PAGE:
Freedom of Speech in the West: A Comparative Study of Public Law in France, the United States, and Germany

By Frede Castberg | Go to book overview

Chapter Three
POLITICAL FREEDOM OF OPINION ACCORDING TO THE BONN CONSTITUTION

I. Article 5 of the Constitution

1. The main provision.Article 5 (1) is worded: "Everyone has the right to express his opinion freely in speech, writing, and picture, and to spread it, and to inform himself unhindered from universally accessible sources. Freedom of the press and freedom of presentation of news through film and broadcast are protected. Censorship does not take place".

There has been a certain amount of debate in German theory about how to define freedom of the press in particular. Professor Ridder has maintained the "institutional" character of freedom of the press. It is no longer a question of an individual "classical" freedom. One freedom exists, for instance, for the newspaper but not for its individual reporters; they must submit to being bound by the general policy of the paper. Political freedom of opinion is an institution (or an "institute") which is to ensure free debate in a democratic society1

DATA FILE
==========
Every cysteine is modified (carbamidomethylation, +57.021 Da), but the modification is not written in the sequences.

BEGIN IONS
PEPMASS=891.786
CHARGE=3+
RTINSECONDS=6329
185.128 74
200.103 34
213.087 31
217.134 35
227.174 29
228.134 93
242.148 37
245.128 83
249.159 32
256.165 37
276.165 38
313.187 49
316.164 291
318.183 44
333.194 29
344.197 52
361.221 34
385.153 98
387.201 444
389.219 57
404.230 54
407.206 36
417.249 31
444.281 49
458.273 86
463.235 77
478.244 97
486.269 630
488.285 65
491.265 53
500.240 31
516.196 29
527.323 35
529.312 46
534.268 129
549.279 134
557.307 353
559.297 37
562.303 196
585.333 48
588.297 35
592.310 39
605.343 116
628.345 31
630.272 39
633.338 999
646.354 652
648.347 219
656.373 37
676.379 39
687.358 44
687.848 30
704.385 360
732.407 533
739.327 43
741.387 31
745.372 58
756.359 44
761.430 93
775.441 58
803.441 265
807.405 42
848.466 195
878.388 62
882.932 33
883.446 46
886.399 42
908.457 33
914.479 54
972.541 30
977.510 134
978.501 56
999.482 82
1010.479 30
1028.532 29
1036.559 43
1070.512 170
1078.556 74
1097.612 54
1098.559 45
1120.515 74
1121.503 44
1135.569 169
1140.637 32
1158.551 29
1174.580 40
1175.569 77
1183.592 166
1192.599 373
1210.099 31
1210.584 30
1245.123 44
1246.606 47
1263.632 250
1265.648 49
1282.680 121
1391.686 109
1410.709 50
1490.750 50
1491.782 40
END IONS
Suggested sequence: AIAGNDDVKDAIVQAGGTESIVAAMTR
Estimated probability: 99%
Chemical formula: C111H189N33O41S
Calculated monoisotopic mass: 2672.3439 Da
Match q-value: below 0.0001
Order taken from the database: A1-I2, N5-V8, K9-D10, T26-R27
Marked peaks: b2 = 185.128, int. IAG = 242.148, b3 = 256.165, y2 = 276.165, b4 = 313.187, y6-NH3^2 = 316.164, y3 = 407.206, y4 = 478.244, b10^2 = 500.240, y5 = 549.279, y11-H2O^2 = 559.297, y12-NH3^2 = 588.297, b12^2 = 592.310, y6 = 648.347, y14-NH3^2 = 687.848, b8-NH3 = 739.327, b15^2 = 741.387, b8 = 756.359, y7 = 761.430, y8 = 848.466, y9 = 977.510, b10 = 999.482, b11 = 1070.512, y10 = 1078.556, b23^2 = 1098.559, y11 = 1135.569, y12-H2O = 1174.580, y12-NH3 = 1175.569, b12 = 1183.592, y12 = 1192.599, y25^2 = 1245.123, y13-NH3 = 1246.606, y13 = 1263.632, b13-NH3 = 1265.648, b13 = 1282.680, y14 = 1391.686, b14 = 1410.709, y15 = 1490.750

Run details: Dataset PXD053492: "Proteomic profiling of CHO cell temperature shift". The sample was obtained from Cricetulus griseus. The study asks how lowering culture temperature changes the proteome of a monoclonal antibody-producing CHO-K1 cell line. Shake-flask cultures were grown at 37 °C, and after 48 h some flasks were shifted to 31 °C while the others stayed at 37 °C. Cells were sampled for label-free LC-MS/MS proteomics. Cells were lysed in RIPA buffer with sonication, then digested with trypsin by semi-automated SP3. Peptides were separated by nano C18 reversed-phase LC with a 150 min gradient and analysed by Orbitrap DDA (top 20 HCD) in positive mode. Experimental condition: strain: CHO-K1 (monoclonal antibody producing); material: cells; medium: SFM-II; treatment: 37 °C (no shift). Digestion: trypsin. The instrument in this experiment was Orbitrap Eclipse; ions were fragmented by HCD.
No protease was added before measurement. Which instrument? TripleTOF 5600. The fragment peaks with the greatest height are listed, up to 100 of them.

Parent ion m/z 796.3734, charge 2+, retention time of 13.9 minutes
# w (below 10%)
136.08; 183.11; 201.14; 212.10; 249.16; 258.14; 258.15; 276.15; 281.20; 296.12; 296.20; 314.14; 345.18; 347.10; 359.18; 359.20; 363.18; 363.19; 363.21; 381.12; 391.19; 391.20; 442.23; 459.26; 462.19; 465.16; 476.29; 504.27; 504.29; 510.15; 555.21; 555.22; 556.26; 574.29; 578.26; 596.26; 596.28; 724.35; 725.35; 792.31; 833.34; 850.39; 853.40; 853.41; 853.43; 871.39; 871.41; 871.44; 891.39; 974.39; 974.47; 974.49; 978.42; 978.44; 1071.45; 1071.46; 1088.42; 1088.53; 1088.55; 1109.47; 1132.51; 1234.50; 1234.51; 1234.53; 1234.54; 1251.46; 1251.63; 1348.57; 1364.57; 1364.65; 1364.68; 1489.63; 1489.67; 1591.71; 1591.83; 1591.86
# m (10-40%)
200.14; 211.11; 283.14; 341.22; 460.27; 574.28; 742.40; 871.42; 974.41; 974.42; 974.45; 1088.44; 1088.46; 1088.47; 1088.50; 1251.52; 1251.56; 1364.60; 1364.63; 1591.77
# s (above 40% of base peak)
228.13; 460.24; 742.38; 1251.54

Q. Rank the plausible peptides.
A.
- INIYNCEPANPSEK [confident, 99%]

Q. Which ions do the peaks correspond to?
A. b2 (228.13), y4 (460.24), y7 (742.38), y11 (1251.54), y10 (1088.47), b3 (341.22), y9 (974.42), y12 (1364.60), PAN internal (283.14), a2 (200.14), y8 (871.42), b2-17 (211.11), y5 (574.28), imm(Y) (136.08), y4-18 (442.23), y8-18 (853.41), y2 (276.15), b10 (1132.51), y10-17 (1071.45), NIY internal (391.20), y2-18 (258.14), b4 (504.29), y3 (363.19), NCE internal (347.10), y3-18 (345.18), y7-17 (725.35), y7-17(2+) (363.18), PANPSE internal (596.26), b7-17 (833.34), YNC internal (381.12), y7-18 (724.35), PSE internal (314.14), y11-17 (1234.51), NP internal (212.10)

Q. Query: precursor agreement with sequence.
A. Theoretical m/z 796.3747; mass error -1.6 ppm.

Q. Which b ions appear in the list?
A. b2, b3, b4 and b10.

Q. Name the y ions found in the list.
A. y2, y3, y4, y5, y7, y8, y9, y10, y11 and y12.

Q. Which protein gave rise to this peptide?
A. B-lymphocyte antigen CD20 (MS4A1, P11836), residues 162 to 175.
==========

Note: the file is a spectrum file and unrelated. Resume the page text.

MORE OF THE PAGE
In objection to this it could be said that though freedom of the press--like all other political freedom of speech--admittedly is intended to serve social purposes, this does not preclude that all freedom of speech at the same time is given to the individual in his own interest, as a result of the right to free development of personality (the Constitution's Article 2, (1)). The fact that an individual member of the press cannot write what he likes in the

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1
Ridder, pp. 250-2, 255, 258, 262 and 266.

-362-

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